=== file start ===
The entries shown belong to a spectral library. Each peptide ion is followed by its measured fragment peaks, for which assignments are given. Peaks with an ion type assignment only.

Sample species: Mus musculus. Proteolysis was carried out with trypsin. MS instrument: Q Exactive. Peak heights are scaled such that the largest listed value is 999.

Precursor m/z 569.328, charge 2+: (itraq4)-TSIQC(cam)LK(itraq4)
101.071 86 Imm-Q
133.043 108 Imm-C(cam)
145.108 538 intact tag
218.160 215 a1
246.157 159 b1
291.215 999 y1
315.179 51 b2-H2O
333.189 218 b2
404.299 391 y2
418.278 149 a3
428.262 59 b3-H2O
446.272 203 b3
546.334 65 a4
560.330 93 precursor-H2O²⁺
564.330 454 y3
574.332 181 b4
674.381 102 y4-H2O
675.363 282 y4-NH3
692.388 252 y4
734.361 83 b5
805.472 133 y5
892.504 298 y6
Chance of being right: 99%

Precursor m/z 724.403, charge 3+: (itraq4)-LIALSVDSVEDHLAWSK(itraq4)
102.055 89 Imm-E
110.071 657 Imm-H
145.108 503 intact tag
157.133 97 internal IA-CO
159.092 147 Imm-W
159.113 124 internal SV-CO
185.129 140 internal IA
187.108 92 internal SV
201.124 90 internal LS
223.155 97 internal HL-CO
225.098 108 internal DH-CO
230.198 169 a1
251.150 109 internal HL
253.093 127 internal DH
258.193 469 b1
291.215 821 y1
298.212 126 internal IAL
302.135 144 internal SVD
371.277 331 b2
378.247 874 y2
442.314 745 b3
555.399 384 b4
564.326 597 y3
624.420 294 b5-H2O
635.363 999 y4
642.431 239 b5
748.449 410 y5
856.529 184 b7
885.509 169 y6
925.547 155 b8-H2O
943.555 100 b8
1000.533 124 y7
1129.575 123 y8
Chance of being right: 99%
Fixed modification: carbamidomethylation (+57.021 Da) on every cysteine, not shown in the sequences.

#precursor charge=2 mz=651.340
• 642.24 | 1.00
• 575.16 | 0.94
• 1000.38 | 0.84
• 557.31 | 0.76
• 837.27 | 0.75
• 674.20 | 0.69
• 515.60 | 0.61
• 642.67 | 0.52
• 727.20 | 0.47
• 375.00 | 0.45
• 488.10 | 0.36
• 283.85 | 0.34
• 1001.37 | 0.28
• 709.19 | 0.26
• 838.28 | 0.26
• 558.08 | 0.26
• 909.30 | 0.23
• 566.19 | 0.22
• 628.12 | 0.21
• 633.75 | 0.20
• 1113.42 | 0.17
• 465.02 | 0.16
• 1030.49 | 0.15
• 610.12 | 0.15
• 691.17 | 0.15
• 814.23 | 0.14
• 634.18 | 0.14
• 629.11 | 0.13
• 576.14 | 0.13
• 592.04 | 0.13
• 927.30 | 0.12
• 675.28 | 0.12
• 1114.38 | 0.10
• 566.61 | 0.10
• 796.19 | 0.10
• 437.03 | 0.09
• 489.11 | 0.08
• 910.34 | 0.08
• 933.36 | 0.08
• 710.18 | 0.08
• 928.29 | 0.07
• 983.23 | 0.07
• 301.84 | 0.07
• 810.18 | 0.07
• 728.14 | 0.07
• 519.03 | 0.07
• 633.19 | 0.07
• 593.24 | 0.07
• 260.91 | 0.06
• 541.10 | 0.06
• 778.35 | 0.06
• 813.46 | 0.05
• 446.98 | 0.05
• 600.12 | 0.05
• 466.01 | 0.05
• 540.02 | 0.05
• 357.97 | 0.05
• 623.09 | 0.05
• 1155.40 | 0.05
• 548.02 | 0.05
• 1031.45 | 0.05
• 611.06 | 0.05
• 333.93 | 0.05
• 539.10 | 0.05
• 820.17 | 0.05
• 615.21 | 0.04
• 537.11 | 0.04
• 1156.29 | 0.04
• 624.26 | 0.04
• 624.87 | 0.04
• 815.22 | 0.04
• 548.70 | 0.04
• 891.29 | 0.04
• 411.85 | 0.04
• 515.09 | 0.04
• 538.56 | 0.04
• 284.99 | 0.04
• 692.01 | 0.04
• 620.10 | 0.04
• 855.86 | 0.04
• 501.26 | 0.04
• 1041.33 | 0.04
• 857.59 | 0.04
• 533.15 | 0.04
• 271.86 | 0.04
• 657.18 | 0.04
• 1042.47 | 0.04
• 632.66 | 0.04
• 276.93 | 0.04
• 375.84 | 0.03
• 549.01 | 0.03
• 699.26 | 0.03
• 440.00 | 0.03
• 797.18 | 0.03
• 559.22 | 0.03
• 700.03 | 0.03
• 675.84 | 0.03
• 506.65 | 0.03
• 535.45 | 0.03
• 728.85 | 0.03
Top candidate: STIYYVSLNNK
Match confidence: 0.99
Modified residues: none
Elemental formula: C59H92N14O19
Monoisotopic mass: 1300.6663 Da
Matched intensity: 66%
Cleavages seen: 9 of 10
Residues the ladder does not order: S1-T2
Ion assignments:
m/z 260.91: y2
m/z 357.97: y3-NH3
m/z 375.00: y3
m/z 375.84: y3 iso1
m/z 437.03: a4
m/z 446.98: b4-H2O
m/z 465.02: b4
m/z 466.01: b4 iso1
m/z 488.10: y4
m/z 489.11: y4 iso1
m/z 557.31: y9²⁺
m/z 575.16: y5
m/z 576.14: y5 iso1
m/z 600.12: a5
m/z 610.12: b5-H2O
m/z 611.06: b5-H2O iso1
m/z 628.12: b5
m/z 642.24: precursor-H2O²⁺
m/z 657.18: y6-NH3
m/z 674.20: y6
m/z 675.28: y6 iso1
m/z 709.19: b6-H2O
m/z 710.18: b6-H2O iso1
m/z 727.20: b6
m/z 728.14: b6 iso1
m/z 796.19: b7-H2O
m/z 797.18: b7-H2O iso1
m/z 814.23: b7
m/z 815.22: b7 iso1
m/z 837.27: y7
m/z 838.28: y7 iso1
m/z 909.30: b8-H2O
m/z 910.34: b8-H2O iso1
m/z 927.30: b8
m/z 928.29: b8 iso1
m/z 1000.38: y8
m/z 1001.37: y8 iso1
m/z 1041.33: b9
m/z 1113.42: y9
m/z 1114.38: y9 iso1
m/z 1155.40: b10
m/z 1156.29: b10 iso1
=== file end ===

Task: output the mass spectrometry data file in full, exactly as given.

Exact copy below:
The entries shown belong to a spectral library. Each peptide ion is followed by its measured fragment peaks, for which assignments are given. Peaks with an ion type assignment only.

Sample species: Mus musculus. Proteolysis was carried out with trypsin. MS instrument: Q Exactive. Peak heights are scaled such that the largest listed value is 999.

Precursor m/z 569.328, charge 2+: (itraq4)-TSIQC(cam)LK(itraq4)
101.071 86 Imm-Q
133.043 108 Imm-C(cam)
145.108 538 intact tag
218.160 215 a1
246.157 159 b1
291.215 999 y1
315.179 51 b2-H2O
333.189 218 b2
404.299 391 y2
418.278 149 a3
428.262 59 b3-H2O
446.272 203 b3
546.334 65 a4
560.330 93 precursor-H2O²⁺
564.330 454 y3
574.332 181 b4
674.381 102 y4-H2O
675.363 282 y4-NH3
692.388 252 y4
734.361 83 b5
805.472 133 y5
892.504 298 y6
Chance of being right: 99%

Precursor m/z 724.403, charge 3+: (itraq4)-LIALSVDSVEDHLAWSK(itraq4)
102.055 89 Imm-E
110.071 657 Imm-H
145.108 503 intact tag
157.133 97 internal IA-CO
159.092 147 Imm-W
159.113 124 internal SV-CO
185.129 140 internal IA
187.108 92 internal SV
201.124 90 internal LS
223.155 97 internal HL-CO
225.098 108 internal DH-CO
230.198 169 a1
251.150 109 internal HL
253.093 127 internal DH
258.193 469 b1
291.215 821 y1
298.212 126 internal IAL
302.135 144 internal SVD
371.277 331 b2
378.247 874 y2
442.314 745 b3
555.399 384 b4
564.326 597 y3
624.420 294 b5-H2O
635.363 999 y4
642.431 239 b5
748.449 410 y5
856.529 184 b7
885.509 169 y6
925.547 155 b8-H2O
943.555 100 b8
1000.533 124 y7
1129.575 123 y8
Chance of being right: 99%
Fixed modification: carbamidomethylation (+57.021 Da) on every cysteine, not shown in the sequences.

#precursor charge=2 mz=651.340
• 642.24 | 1.00
• 575.16 | 0.94
• 1000.38 | 0.84
• 557.31 | 0.76
• 837.27 | 0.75
• 674.20 | 0.69
• 515.60 | 0.61
• 642.67 | 0.52
• 727.20 | 0.47
• 375.00 | 0.45
• 488.10 | 0.36
• 283.85 | 0.34
• 1001.37 | 0.28
• 709.19 | 0.26
• 838.28 | 0.26
• 558.08 | 0.26
• 909.30 | 0.23
• 566.19 | 0.22
• 628.12 | 0.21
• 633.75 | 0.20
• 1113.42 | 0.17
• 465.02 | 0.16
• 1030.49 | 0.15
• 610.12 | 0.15
• 691.17 | 0.15
• 814.23 | 0.14
• 634.18 | 0.14
• 629.11 | 0.13
• 576.14 | 0.13
• 592.04 | 0.13
• 927.30 | 0.12
• 675.28 | 0.12
• 1114.38 | 0.10
• 566.61 | 0.10
• 796.19 | 0.10
• 437.03 | 0.09
• 489.11 | 0.08
• 910.34 | 0.08
• 933.36 | 0.08
• 710.18 | 0.08
• 928.29 | 0.07
• 983.23 | 0.07
• 301.84 | 0.07
• 810.18 | 0.07
• 728.14 | 0.07
• 519.03 | 0.07
• 633.19 | 0.07
• 593.24 | 0.07
• 260.91 | 0.06
• 541.10 | 0.06
• 778.35 | 0.06
• 813.46 | 0.05
• 446.98 | 0.05
• 600.12 | 0.05
• 466.01 | 0.05
• 540.02 | 0.05
• 357.97 | 0.05
• 623.09 | 0.05
• 1155.40 | 0.05
• 548.02 | 0.05
• 1031.45 | 0.05
• 611.06 | 0.05
• 333.93 | 0.05
• 539.10 | 0.05
• 820.17 | 0.05
• 615.21 | 0.04
• 537.11 | 0.04
• 1156.29 | 0.04
• 624.26 | 0.04
• 624.87 | 0.04
• 815.22 | 0.04
• 548.70 | 0.04
• 891.29 | 0.04
• 411.85 | 0.04
• 515.09 | 0.04
• 538.56 | 0.04
• 284.99 | 0.04
• 692.01 | 0.04
• 620.10 | 0.04
• 855.86 | 0.04
• 501.26 | 0.04
• 1041.33 | 0.04
• 857.59 | 0.04
• 533.15 | 0.04
• 271.86 | 0.04
• 657.18 | 0.04
• 1042.47 | 0.04
• 632.66 | 0.04
• 276.93 | 0.04
• 375.84 | 0.03
• 549.01 | 0.03
• 699.26 | 0.03
• 440.00 | 0.03
• 797.18 | 0.03
• 559.22 | 0.03
• 700.03 | 0.03
• 675.84 | 0.03
• 506.65 | 0.03
• 535.45 | 0.03
• 728.85 | 0.03
Top candidate: STIYYVSLNNK
Match confidence: 0.99
Modified residues: none
Elemental formula: C59H92N14O19
Monoisotopic mass: 1300.6663 Da
Matched intensity: 66%
Cleavages seen: 9 of 10
Residues the ladder does not order: S1-T2
Ion assignments:
m/z 260.91: y2
m/z 357.97: y3-NH3
m/z 375.00: y3
m/z 375.84: y3 iso1
m/z 437.03: a4
m/z 446.98: b4-H2O
m/z 465.02: b4
m/z 466.01: b4 iso1
m/z 488.10: y4
m/z 489.11: y4 iso1
m/z 557.31: y9²⁺
m/z 575.16: y5
m/z 576.14: y5 iso1
m/z 600.12: a5
m/z 610.12: b5-H2O
m/z 611.06: b5-H2O iso1
m/z 628.12: b5
m/z 642.24: precursor-H2O²⁺
m/z 657.18: y6-NH3
m/z 674.20: y6
m/z 675.28: y6 iso1
m/z 709.19: b6-H2O
m/z 710.18: b6-H2O iso1
m/z 727.20: b6
m/z 728.14: b6 iso1
m/z 796.19: b7-H2O
m/z 797.18: b7-H2O iso1
m/z 814.23: b7
m/z 815.22: b7 iso1
m/z 837.27: y7
m/z 838.28: y7 iso1
m/z 909.30: b8-H2O
m/z 910.34: b8-H2O iso1
m/z 927.30: b8
m/z 928.29: b8 iso1
m/z 1000.38: y8
m/z 1001.37: y8 iso1
m/z 1041.33: b9
m/z 1113.42: y9
m/z 1114.38: y9 iso1
m/z 1155.40: b10
m/z 1156.29: b10 iso1